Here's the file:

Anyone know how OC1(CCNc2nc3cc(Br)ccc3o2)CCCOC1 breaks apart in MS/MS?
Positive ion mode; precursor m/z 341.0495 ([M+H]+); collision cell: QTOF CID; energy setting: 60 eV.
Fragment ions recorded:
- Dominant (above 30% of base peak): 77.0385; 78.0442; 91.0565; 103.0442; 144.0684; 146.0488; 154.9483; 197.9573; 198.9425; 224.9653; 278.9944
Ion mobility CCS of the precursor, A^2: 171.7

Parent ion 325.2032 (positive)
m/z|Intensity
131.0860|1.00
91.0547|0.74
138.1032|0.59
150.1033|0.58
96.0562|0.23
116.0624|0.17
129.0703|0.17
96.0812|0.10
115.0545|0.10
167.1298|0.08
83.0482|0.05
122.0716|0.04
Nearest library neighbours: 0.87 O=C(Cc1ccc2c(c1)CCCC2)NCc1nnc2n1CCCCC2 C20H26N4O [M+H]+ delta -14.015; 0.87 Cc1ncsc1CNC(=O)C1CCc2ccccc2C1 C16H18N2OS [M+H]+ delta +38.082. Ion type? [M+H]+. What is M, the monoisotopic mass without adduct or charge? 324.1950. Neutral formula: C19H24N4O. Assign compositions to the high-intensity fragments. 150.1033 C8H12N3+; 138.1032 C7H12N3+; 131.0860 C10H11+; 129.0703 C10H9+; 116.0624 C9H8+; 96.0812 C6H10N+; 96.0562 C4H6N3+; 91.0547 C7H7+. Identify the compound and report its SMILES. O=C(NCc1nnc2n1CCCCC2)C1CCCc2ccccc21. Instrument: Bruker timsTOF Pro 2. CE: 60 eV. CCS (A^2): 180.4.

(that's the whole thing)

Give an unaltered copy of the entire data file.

Anyone know how OC1(CCNc2nc3cc(Br)ccc3o2)CCCOC1 breaks apart in MS/MS?
Positive ion mode; precursor m/z 341.0495 ([M+H]+); collision cell: QTOF CID; energy setting: 60 eV.
Fragment ions recorded:
- Dominant (above 30% of base peak): 77.0385; 78.0442; 91.0565; 103.0442; 144.0684; 146.0488; 154.9483; 197.9573; 198.9425; 224.9653; 278.9944
Ion mobility CCS of the precursor, A^2: 171.7

Parent ion 325.2032 (positive)
m/z|Intensity
131.0860|1.00
91.0547|0.74
138.1032|0.59
150.1033|0.58
96.0562|0.23
116.0624|0.17
129.0703|0.17
96.0812|0.10
115.0545|0.10
167.1298|0.08
83.0482|0.05
122.0716|0.04
Nearest library neighbours: 0.87 O=C(Cc1ccc2c(c1)CCCC2)NCc1nnc2n1CCCCC2 C20H26N4O [M+H]+ delta -14.015; 0.87 Cc1ncsc1CNC(=O)C1CCc2ccccc2C1 C16H18N2OS [M+H]+ delta +38.082. Ion type? [M+H]+. What is M, the monoisotopic mass without adduct or charge? 324.1950. Neutral formula: C19H24N4O. Assign compositions to the high-intensity fragments. 150.1033 C8H12N3+; 138.1032 C7H12N3+; 131.0860 C10H11+; 129.0703 C10H9+; 116.0624 C9H8+; 96.0812 C6H10N+; 96.0562 C4H6N3+; 91.0547 C7H7+. Identify the compound and report its SMILES. O=C(NCc1nnc2n1CCCCC2)C1CCCc2ccccc21. Instrument: Bruker timsTOF Pro 2. CE: 60 eV. CCS (A^2): 180.4.